• What does it mean that CS is one of the 8 pillars of Open Science?
    • E-course about Citizen Science (Szymon Andrzejewski): what are considerations for making sure content is MOOC compatible?
  4. Skills: Citizen Science skills development for staff, researchers, and public.

    • Research data management and document/media preservation - skilling
    • Data skills: Gov data, reuse data, finding data; Library skills and competence; FAIR for the public.
    • Software citation for DIY projects and micro-computing, sensing, drones, etc.
    • 3D scanning, photogrammetry, models and RDM. (case study)
    • Infodemic response - COVID WHO/Wikipedia (are they working with libraries - will ask)
    • Project coordination & management

Glossary: start with Simple Knowledge Organization System (SKOS) terms, then fit to taxonomies, add to Wikidata, then describe. Use as a SEO primer. Here is an Open Science example.

Contact

Editor-in-chief, Simon Worthington, simon.worthington@tib.eu | @mrchristian99

Roadmap

First section will be released mid-April 2021, with the publication released as a first full version by the end of 2021.

Production

The book is intended as a short guide and will be approximately one hundred pages in length. The publication will be produced in conventional and sprint/dash book sprints, as multi-format and multi-channel distribution (print-on-demand, PDF, Webbook W3C+, website, eBook, and as a Jupyter Book – and will be technically designed for reuse, for example in – community translations or in MOOCs. High quality open standards, metadata, and modern sematic/computational publishing are a priority and research interest of the production process.

Book sections will be released incrementally as they are ready. Ideally the book will become a community owned publication with regular updates.

Acknowledgements

We would like to acknowledge The Library & Community Guide to Citizen Science published by SciStarter as an inspiration for the idea for our publication. Additionally The Turing Way from the Alan Turing Institute is worth mentioning as a community model of open science publishing that we look to emulate.

An Open Science publication

The publication will be produced as an Open Access publication and use Open Science practices – where appropriate – to ensure the research is open and reusable as possible, including: open data, open standards, PIDs, open peer review, open source software, and open methods, etc.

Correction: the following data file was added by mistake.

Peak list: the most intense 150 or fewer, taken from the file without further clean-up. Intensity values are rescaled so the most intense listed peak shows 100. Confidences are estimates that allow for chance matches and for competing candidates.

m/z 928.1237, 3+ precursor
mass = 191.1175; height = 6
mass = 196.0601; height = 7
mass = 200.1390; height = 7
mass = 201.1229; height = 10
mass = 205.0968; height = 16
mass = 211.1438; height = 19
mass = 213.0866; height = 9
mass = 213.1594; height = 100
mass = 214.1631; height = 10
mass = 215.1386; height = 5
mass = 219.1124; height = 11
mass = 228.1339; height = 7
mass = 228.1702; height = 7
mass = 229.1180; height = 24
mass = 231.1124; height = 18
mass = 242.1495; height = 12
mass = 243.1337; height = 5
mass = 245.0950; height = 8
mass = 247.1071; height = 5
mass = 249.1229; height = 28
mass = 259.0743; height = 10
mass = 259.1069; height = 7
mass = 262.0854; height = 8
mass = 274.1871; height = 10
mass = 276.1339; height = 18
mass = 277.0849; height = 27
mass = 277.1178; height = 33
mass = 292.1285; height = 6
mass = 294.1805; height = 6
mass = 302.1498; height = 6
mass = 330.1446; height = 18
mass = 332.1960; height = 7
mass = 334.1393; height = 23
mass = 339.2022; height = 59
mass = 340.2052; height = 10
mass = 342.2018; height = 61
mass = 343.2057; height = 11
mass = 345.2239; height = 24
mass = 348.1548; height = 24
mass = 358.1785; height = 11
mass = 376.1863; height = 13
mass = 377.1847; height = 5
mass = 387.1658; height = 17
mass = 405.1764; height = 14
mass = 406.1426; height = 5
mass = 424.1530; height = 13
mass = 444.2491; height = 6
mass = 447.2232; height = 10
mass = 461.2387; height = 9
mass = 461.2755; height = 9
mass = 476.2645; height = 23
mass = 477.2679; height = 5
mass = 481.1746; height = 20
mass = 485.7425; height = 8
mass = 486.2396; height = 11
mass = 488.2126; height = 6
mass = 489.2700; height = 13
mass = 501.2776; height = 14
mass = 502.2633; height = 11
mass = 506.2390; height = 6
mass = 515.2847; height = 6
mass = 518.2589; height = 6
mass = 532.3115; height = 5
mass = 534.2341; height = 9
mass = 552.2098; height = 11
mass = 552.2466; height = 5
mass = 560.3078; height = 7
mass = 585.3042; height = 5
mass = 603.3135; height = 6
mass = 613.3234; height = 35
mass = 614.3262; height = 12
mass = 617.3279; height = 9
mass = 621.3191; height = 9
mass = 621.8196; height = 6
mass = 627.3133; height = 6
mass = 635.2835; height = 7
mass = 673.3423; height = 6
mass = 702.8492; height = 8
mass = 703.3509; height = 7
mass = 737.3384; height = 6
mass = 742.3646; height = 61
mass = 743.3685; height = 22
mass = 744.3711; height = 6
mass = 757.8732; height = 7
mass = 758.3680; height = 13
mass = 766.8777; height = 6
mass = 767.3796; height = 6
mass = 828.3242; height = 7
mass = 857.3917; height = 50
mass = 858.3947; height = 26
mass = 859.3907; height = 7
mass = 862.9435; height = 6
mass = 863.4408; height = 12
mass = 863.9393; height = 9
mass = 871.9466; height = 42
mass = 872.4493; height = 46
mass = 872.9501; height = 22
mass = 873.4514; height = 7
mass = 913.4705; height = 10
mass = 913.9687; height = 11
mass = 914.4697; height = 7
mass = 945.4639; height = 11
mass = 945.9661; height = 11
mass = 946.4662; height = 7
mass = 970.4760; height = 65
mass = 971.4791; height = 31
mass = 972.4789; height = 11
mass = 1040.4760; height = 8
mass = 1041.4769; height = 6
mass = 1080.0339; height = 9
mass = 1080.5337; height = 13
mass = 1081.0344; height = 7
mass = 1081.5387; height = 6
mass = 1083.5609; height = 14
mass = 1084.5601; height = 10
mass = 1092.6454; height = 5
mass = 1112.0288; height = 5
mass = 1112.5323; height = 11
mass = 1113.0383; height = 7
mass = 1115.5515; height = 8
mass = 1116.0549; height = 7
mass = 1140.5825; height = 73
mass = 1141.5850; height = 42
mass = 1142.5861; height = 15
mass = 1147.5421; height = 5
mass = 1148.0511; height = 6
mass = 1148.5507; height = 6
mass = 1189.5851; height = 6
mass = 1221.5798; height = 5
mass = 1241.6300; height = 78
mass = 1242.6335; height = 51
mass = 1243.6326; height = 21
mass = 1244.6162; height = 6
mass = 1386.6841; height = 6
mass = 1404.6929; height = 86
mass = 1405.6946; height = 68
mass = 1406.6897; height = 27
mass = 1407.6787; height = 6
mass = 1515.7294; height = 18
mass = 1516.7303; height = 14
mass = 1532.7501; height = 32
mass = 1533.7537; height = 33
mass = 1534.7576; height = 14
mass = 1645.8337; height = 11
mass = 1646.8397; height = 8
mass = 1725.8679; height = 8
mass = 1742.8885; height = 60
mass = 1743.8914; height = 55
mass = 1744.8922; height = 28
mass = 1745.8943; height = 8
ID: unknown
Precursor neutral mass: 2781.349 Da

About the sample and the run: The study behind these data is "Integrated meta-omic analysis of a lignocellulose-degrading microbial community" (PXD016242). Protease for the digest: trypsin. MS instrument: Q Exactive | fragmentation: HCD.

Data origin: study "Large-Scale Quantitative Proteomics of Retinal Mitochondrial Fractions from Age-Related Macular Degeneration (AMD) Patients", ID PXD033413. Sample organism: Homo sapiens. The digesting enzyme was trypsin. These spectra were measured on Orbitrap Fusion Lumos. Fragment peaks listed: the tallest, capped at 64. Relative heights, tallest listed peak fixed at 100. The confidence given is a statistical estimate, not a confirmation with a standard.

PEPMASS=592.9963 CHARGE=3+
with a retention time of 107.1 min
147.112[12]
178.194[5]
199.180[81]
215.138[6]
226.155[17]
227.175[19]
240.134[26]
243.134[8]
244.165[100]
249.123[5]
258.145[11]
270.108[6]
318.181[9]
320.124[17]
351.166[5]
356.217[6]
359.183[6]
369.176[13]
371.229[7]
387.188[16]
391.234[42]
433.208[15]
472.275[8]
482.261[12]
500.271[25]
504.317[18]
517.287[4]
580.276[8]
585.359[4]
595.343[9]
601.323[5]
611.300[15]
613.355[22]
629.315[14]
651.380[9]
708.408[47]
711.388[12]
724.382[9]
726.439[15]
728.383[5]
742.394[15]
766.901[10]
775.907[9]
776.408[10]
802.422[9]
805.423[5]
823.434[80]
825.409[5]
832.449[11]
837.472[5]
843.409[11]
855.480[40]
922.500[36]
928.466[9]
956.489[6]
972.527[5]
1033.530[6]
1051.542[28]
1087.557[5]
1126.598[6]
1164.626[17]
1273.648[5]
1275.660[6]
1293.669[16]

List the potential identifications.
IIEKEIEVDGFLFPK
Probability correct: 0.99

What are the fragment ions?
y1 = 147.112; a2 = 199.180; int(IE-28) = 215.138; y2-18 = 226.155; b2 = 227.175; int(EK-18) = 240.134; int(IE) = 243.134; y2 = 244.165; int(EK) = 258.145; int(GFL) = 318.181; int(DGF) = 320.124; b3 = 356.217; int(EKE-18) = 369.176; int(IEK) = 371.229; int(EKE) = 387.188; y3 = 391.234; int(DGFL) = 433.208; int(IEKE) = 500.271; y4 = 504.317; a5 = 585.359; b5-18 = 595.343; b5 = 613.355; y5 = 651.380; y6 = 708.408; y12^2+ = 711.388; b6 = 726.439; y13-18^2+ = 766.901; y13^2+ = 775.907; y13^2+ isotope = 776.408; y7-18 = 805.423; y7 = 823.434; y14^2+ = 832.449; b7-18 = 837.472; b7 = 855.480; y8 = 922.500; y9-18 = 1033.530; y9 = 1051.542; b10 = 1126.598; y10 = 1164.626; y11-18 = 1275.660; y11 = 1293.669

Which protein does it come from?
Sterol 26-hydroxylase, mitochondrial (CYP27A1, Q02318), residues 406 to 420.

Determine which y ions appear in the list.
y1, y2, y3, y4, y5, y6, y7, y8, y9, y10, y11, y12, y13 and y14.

© 2021 the authors. All content licensed Creative Commons: Attribution-ShareAlike 4.0 International (CC BY-SA 4.0), unless otherwise stated. https://creativecommons.org/licenses/by-sa/4.0/ | Publication: https://github.com/CitSci-WG/guide

References

Ayris, Paul, Bernal, Isabel, Cavalli, Valentino, Dorch, Bertil, Frey, Jeannette, Hallik, Martin, Hormia-Poutanen, Kristiina, et al. “LIBER Open Science Roadmap”. Zenodo, July 2, 2018. doi: https://doi.org/10.5281/zenodo.1303002. Page 29.

Mahey, Al-Abdulla, Ames, Bray, Candela, Chambers, Derven, et al. Open a Glam Lab. Doha, Qatar: Digital Cultural Heritage Innovation Labs, 2019. https://glamlabs.io/books/open-a-glam-lab/.

Cavalier, Darlene, Caroline Nickerson, Robin Salthouse, and Dan Stanton, eds. The Library & Community Guide to Citizen Science. SciStarter, 2020 (Revised 2021). http://media.scistarter.org/curated/The+Library+and+Community+Guide+to+Citizen+Science.pdf.

Arnold, Becky, Louise Bowler, Sarah Gibson, Patricia Herterich, Rosie Higman, Anna Krystalli, Alexander Morley, Martin O’Reilly, Kirstie Whitaker, and The Turing Way Community. The Turing Way: A Handbook for Reproducible Data Science, 2019. https://doi.org/10.5281/zenodo.3233986.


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© 2021 the authors. All content licensed Creative Commons: Attribution-ShareAlike 4.0 International (CC BY-SA 4.0), unless otherwise stated. https://creativecommons.org/licenses/by-sa/4.0/ | Publication: https://github.com/CitSci-WG/guide.

Imprint: Responsible for the content of the domain https://github.com/CitSci-WG/guide/ - Simon Worthington (LIBER CSWG Secretary), Lausitzer Platz 10, 10997 Berlin, Germany. E-mail: simon.worthington AT tib.eu - Internet: https://libereurope.eu/working-group/liber-citizen-science-working-group/. The respective authors are responsible for the content of their posts.